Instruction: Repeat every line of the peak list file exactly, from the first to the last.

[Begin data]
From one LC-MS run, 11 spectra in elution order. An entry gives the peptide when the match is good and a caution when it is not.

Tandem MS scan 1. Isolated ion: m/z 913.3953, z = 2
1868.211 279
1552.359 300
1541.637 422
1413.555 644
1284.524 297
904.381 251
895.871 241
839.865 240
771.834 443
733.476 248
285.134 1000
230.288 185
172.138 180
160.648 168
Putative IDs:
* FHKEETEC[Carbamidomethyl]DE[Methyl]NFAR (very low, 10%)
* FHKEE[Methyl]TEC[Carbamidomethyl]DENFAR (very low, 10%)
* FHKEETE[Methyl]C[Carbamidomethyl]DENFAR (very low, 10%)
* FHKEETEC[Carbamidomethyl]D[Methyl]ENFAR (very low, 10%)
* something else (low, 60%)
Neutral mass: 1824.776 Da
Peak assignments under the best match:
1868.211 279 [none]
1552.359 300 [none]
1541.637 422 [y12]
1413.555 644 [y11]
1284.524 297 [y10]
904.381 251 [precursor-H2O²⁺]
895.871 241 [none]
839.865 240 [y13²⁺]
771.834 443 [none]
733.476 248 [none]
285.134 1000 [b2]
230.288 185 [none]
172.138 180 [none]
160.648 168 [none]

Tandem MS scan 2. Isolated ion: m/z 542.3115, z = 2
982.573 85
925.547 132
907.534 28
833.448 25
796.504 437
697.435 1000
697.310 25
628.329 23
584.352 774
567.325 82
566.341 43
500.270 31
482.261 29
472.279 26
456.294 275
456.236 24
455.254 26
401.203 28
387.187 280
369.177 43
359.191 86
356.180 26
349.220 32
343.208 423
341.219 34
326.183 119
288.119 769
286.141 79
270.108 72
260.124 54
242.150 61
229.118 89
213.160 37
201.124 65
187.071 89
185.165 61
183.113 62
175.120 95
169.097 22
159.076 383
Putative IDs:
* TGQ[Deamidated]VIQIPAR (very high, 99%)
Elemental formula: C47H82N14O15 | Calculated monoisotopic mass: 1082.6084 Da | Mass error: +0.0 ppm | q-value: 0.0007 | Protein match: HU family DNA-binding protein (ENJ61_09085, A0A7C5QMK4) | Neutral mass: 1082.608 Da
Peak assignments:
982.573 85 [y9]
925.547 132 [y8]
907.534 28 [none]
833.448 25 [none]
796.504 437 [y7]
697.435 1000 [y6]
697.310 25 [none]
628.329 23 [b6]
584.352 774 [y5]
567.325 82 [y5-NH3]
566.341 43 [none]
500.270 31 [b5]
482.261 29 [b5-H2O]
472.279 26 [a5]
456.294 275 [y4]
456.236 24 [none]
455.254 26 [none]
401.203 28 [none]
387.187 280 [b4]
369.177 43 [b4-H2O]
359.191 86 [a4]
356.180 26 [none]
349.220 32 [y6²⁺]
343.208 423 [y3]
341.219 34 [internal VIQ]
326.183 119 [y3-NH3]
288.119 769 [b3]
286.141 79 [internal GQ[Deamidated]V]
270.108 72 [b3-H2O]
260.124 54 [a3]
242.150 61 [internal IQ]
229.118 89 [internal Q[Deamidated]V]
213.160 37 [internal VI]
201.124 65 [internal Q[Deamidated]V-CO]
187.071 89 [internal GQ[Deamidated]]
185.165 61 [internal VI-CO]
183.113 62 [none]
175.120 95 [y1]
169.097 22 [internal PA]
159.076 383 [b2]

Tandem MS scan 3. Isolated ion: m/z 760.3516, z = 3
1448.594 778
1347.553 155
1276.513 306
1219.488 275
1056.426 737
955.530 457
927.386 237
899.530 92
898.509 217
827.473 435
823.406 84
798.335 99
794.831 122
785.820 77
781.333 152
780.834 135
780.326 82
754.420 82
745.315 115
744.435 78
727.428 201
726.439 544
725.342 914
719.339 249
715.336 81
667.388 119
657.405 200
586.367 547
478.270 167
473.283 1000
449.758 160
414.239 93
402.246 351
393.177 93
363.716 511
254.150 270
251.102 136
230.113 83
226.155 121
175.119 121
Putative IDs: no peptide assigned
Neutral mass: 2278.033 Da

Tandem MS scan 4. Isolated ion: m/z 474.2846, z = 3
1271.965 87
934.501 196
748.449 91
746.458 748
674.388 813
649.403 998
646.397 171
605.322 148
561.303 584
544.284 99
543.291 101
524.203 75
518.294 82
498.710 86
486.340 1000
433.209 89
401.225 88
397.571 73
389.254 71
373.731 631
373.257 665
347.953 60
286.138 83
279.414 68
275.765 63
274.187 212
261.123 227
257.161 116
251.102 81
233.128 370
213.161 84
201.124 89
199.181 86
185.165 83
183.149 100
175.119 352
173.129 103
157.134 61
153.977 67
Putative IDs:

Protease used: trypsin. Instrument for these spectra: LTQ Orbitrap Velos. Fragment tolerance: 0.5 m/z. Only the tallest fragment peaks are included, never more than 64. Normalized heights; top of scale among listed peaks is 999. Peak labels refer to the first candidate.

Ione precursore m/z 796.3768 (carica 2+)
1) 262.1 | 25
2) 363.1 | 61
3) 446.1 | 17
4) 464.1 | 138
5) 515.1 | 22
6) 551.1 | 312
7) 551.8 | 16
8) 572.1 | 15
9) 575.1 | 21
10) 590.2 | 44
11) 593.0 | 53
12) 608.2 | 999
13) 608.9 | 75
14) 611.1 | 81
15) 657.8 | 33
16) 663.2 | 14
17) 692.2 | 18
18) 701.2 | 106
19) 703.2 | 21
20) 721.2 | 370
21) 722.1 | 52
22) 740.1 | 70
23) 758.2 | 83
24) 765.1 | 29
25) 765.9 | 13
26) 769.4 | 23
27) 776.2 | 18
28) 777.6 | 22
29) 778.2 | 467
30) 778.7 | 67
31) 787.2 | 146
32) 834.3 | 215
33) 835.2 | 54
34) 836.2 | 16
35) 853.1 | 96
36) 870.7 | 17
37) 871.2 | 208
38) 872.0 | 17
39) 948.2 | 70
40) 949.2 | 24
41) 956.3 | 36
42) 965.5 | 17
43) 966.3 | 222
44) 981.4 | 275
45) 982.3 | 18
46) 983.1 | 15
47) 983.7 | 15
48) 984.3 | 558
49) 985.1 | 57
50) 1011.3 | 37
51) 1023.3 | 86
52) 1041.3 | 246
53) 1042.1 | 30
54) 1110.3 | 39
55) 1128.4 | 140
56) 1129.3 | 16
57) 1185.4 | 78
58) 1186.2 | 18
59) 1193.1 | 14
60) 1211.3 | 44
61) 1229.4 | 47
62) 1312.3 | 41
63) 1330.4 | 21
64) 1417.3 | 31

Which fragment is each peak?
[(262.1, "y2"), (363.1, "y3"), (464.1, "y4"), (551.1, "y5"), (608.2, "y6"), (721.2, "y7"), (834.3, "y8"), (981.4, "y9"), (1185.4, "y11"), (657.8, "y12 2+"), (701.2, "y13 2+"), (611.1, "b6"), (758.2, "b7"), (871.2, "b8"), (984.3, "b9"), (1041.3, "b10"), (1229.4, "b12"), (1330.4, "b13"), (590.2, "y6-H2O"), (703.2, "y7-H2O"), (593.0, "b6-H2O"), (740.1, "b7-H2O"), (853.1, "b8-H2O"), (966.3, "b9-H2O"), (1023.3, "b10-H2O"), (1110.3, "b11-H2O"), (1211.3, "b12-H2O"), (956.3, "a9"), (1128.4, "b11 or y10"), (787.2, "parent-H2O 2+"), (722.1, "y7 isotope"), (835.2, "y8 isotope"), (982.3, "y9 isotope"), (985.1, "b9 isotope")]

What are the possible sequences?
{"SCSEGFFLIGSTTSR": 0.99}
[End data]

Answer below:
From one LC-MS run, 11 spectra in elution order. An entry gives the peptide when the match is good and a caution when it is not.

Tandem MS scan 1. Isolated ion: m/z 913.3953, z = 2
1868.211 279
1552.359 300
1541.637 422
1413.555 644
1284.524 297
904.381 251
895.871 241
839.865 240
771.834 443
733.476 248
285.134 1000
230.288 185
172.138 180
160.648 168
Putative IDs:
* FHKEETEC[Carbamidomethyl]DE[Methyl]NFAR (very low, 10%)
* FHKEE[Methyl]TEC[Carbamidomethyl]DENFAR (very low, 10%)
* FHKEETE[Methyl]C[Carbamidomethyl]DENFAR (very low, 10%)
* FHKEETEC[Carbamidomethyl]D[Methyl]ENFAR (very low, 10%)
* something else (low, 60%)
Neutral mass: 1824.776 Da
Peak assignments under the best match:
1868.211 279 [none]
1552.359 300 [none]
1541.637 422 [y12]
1413.555 644 [y11]
1284.524 297 [y10]
904.381 251 [precursor-H2O²⁺]
895.871 241 [none]
839.865 240 [y13²⁺]
771.834 443 [none]
733.476 248 [none]
285.134 1000 [b2]
230.288 185 [none]
172.138 180 [none]
160.648 168 [none]

Tandem MS scan 2. Isolated ion: m/z 542.3115, z = 2
982.573 85
925.547 132
907.534 28
833.448 25
796.504 437
697.435 1000
697.310 25
628.329 23
584.352 774
567.325 82
566.341 43
500.270 31
482.261 29
472.279 26
456.294 275
456.236 24
455.254 26
401.203 28
387.187 280
369.177 43
359.191 86
356.180 26
349.220 32
343.208 423
341.219 34
326.183 119
288.119 769
286.141 79
270.108 72
260.124 54
242.150 61
229.118 89
213.160 37
201.124 65
187.071 89
185.165 61
183.113 62
175.120 95
169.097 22
159.076 383
Putative IDs:
* TGQ[Deamidated]VIQIPAR (very high, 99%)
Elemental formula: C47H82N14O15 | Calculated monoisotopic mass: 1082.6084 Da | Mass error: +0.0 ppm | q-value: 0.0007 | Protein match: HU family DNA-binding protein (ENJ61_09085, A0A7C5QMK4) | Neutral mass: 1082.608 Da
Peak assignments:
982.573 85 [y9]
925.547 132 [y8]
907.534 28 [none]
833.448 25 [none]
796.504 437 [y7]
697.435 1000 [y6]
697.310 25 [none]
628.329 23 [b6]
584.352 774 [y5]
567.325 82 [y5-NH3]
566.341 43 [none]
500.270 31 [b5]
482.261 29 [b5-H2O]
472.279 26 [a5]
456.294 275 [y4]
456.236 24 [none]
455.254 26 [none]
401.203 28 [none]
387.187 280 [b4]
369.177 43 [b4-H2O]
359.191 86 [a4]
356.180 26 [none]
349.220 32 [y6²⁺]
343.208 423 [y3]
341.219 34 [internal VIQ]
326.183 119 [y3-NH3]
288.119 769 [b3]
286.141 79 [internal GQ[Deamidated]V]
270.108 72 [b3-H2O]
260.124 54 [a3]
242.150 61 [internal IQ]
229.118 89 [internal Q[Deamidated]V]
213.160 37 [internal VI]
201.124 65 [internal Q[Deamidated]V-CO]
187.071 89 [internal GQ[Deamidated]]
185.165 61 [internal VI-CO]
183.113 62 [none]
175.120 95 [y1]
169.097 22 [internal PA]
159.076 383 [b2]

Tandem MS scan 3. Isolated ion: m/z 760.3516, z = 3
1448.594 778
1347.553 155
1276.513 306
1219.488 275
1056.426 737
955.530 457
927.386 237
899.530 92
898.509 217
827.473 435
823.406 84
798.335 99
794.831 122
785.820 77
781.333 152
780.834 135
780.326 82
754.420 82
745.315 115
744.435 78
727.428 201
726.439 544
725.342 914
719.339 249
715.336 81
667.388 119
657.405 200
586.367 547
478.270 167
473.283 1000
449.758 160
414.239 93
402.246 351
393.177 93
363.716 511
254.150 270
251.102 136
230.113 83
226.155 121
175.119 121
Putative IDs: no peptide assigned
Neutral mass: 2278.033 Da

Tandem MS scan 4. Isolated ion: m/z 474.2846, z = 3
1271.965 87
934.501 196
748.449 91
746.458 748
674.388 813
649.403 998
646.397 171
605.322 148
561.303 584
544.284 99
543.291 101
524.203 75
518.294 82
498.710 86
486.340 1000
433.209 89
401.225 88
397.571 73
389.254 71
373.731 631
373.257 665
347.953 60
286.138 83
279.414 68
275.765 63
274.187 212
261.123 227
257.161 116
251.102 81
233.128 370
213.161 84
201.124 89
199.181 86
185.165 83
183.149 100
175.119 352
173.129 103
157.134 61
153.977 67
Putative IDs:

Protease used: trypsin. Instrument for these spectra: LTQ Orbitrap Velos. Fragment tolerance: 0.5 m/z. Only the tallest fragment peaks are included, never more than 64. Normalized heights; top of scale among listed peaks is 999. Peak labels refer to the first candidate.

Ione precursore m/z 796.3768 (carica 2+)
1) 262.1 | 25
2) 363.1 | 61
3) 446.1 | 17
4) 464.1 | 138
5) 515.1 | 22
6) 551.1 | 312
7) 551.8 | 16
8) 572.1 | 15
9) 575.1 | 21
10) 590.2 | 44
11) 593.0 | 53
12) 608.2 | 999
13) 608.9 | 75
14) 611.1 | 81
15) 657.8 | 33
16) 663.2 | 14
17) 692.2 | 18
18) 701.2 | 106
19) 703.2 | 21
20) 721.2 | 370
21) 722.1 | 52
22) 740.1 | 70
23) 758.2 | 83
24) 765.1 | 29
25) 765.9 | 13
26) 769.4 | 23
27) 776.2 | 18
28) 777.6 | 22
29) 778.2 | 467
30) 778.7 | 67
31) 787.2 | 146
32) 834.3 | 215
33) 835.2 | 54
34) 836.2 | 16
35) 853.1 | 96
36) 870.7 | 17
37) 871.2 | 208
38) 872.0 | 17
39) 948.2 | 70
40) 949.2 | 24
41) 956.3 | 36
42) 965.5 | 17
43) 966.3 | 222
44) 981.4 | 275
45) 982.3 | 18
46) 983.1 | 15
47) 983.7 | 15
48) 984.3 | 558
49) 985.1 | 57
50) 1011.3 | 37
51) 1023.3 | 86
52) 1041.3 | 246
53) 1042.1 | 30
54) 1110.3 | 39
55) 1128.4 | 140
56) 1129.3 | 16
57) 1185.4 | 78
58) 1186.2 | 18
59) 1193.1 | 14
60) 1211.3 | 44
61) 1229.4 | 47
62) 1312.3 | 41
63) 1330.4 | 21
64) 1417.3 | 31

Which fragment is each peak?
[(262.1, "y2"), (363.1, "y3"), (464.1, "y4"), (551.1, "y5"), (608.2, "y6"), (721.2, "y7"), (834.3, "y8"), (981.4, "y9"), (1185.4, "y11"), (657.8, "y12 2+"), (701.2, "y13 2+"), (611.1, "b6"), (758.2, "b7"), (871.2, "b8"), (984.3, "b9"), (1041.3, "b10"), (1229.4, "b12"), (1330.4, "b13"), (590.2, "y6-H2O"), (703.2, "y7-H2O"), (593.0, "b6-H2O"), (740.1, "b7-H2O"), (853.1, "b8-H2O"), (966.3, "b9-H2O"), (1023.3, "b10-H2O"), (1110.3, "b11-H2O"), (1211.3, "b12-H2O"), (956.3, "a9"), (1128.4, "b11 or y10"), (787.2, "parent-H2O 2+"), (722.1, "y7 isotope"), (835.2, "y8 isotope"), (982.3, "y9 isotope"), (985.1, "b9 isotope")]

What are the possible sequences?
{"SCSEGFFLIGSTTSR": 0.99}